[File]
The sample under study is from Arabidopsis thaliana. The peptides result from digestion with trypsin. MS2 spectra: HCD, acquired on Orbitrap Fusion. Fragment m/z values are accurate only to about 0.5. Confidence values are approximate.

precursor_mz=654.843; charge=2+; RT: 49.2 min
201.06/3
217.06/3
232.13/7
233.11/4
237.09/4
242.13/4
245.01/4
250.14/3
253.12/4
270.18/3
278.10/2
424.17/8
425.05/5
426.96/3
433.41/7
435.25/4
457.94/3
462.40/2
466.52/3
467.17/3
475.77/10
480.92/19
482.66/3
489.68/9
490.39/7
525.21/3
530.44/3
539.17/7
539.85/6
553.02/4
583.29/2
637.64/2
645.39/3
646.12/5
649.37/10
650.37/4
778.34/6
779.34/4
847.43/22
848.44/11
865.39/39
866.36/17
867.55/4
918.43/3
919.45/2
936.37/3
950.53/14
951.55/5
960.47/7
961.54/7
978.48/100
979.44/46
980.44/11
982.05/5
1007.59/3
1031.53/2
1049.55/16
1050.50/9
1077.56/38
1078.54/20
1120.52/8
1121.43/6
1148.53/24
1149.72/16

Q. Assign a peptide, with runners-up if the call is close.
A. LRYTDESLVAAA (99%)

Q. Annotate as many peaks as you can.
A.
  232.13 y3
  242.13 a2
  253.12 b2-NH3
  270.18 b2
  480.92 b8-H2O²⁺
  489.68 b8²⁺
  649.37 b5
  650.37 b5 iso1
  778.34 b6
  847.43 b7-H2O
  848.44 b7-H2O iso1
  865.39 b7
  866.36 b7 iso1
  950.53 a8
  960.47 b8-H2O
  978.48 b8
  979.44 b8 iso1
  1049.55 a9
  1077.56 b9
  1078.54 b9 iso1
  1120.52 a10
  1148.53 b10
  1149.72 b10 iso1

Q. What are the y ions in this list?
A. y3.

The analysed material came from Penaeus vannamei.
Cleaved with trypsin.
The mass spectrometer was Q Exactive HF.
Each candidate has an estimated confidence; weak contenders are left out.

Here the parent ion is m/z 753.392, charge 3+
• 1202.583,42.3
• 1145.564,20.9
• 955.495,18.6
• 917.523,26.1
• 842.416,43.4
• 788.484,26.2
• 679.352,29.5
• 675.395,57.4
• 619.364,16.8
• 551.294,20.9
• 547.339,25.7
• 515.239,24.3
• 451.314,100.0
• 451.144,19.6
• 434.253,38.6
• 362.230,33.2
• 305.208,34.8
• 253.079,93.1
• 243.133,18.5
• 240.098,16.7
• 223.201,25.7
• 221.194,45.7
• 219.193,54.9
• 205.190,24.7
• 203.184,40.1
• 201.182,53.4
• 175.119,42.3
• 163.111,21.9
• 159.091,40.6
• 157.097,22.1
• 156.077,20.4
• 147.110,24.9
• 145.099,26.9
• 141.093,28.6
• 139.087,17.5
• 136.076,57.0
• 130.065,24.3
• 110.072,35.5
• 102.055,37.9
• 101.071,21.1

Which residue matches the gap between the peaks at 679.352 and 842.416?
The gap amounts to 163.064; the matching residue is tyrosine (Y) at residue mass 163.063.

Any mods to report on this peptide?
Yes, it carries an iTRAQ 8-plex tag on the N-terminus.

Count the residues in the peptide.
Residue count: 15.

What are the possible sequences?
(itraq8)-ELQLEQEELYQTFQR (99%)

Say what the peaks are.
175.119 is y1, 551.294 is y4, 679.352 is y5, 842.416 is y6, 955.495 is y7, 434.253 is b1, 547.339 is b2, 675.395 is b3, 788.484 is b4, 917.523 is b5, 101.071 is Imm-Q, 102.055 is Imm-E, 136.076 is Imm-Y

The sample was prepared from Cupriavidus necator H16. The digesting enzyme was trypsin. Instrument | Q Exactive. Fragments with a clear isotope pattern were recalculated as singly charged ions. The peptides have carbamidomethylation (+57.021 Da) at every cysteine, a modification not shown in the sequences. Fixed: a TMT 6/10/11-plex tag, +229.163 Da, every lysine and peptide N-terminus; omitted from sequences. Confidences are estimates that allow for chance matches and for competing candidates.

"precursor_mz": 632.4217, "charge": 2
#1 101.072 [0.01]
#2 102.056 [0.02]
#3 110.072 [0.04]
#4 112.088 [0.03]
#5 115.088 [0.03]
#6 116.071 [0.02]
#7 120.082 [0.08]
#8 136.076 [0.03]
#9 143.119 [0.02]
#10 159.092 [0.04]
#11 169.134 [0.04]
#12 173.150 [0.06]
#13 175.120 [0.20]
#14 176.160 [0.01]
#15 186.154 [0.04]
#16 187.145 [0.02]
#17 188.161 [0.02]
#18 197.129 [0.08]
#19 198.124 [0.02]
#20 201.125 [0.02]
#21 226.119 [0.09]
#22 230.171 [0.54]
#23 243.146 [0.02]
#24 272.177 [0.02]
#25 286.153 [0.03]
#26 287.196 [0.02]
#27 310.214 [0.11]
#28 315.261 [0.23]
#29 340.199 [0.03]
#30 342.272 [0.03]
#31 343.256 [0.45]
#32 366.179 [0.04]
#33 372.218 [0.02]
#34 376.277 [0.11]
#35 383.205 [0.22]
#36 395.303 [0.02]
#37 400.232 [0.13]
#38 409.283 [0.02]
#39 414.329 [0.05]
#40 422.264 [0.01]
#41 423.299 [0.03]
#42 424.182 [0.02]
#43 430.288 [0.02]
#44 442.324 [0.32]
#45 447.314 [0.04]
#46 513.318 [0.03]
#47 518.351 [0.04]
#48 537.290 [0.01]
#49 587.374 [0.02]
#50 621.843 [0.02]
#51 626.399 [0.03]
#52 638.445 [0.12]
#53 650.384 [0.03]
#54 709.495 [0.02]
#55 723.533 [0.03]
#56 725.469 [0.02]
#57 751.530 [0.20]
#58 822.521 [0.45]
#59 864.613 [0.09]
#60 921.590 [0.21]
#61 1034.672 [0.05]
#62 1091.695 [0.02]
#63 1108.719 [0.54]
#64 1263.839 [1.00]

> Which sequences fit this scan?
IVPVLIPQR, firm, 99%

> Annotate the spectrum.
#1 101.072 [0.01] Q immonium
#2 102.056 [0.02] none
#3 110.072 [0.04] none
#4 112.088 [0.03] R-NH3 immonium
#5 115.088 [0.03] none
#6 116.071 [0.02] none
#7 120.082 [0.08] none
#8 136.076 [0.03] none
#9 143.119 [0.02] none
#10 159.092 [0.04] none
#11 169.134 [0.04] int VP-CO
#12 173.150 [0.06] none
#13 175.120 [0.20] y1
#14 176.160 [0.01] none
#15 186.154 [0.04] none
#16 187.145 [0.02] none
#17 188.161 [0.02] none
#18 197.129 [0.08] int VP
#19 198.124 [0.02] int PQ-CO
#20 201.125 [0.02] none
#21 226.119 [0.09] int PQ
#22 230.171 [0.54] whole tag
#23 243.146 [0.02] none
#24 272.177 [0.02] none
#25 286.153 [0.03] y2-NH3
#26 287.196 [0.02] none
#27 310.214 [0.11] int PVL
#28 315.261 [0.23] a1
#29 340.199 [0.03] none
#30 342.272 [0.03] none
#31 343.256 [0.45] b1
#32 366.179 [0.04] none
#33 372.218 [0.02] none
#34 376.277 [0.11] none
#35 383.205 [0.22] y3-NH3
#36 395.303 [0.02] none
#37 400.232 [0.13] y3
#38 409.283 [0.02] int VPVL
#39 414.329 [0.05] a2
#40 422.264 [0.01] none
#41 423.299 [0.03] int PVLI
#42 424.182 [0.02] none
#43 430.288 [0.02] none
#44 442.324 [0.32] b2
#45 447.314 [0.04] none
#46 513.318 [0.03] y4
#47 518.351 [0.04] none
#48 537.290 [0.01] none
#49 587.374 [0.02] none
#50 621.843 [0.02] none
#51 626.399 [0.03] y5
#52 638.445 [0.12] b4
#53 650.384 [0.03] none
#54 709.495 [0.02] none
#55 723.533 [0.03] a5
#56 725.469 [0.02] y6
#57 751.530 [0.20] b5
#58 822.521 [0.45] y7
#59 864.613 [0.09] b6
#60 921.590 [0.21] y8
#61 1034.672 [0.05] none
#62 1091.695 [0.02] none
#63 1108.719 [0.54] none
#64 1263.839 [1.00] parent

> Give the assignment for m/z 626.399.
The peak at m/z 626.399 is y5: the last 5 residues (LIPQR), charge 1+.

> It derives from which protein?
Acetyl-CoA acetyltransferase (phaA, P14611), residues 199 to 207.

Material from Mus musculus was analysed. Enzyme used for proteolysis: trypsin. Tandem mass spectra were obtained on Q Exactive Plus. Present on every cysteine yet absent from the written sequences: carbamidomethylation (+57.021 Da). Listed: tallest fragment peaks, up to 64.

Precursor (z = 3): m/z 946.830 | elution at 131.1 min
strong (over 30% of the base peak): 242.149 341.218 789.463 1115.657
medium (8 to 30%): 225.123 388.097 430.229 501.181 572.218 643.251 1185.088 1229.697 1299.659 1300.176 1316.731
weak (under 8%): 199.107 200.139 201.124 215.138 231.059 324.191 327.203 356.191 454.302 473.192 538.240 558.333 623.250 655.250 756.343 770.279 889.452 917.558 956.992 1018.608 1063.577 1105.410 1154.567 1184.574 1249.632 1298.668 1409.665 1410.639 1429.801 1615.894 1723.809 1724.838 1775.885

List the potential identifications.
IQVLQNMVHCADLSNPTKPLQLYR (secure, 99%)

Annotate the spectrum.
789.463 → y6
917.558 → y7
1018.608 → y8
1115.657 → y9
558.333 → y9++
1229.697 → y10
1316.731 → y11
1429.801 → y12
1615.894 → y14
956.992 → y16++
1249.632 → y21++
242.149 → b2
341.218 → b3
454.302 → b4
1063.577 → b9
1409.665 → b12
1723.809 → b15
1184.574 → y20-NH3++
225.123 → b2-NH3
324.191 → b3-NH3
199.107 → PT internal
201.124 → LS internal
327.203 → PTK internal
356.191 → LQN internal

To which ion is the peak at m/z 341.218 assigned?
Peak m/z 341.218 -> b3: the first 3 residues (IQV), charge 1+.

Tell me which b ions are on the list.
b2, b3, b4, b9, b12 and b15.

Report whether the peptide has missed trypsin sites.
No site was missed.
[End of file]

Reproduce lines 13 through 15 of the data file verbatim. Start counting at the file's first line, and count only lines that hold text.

278.10/2
424.17/8
425.05/5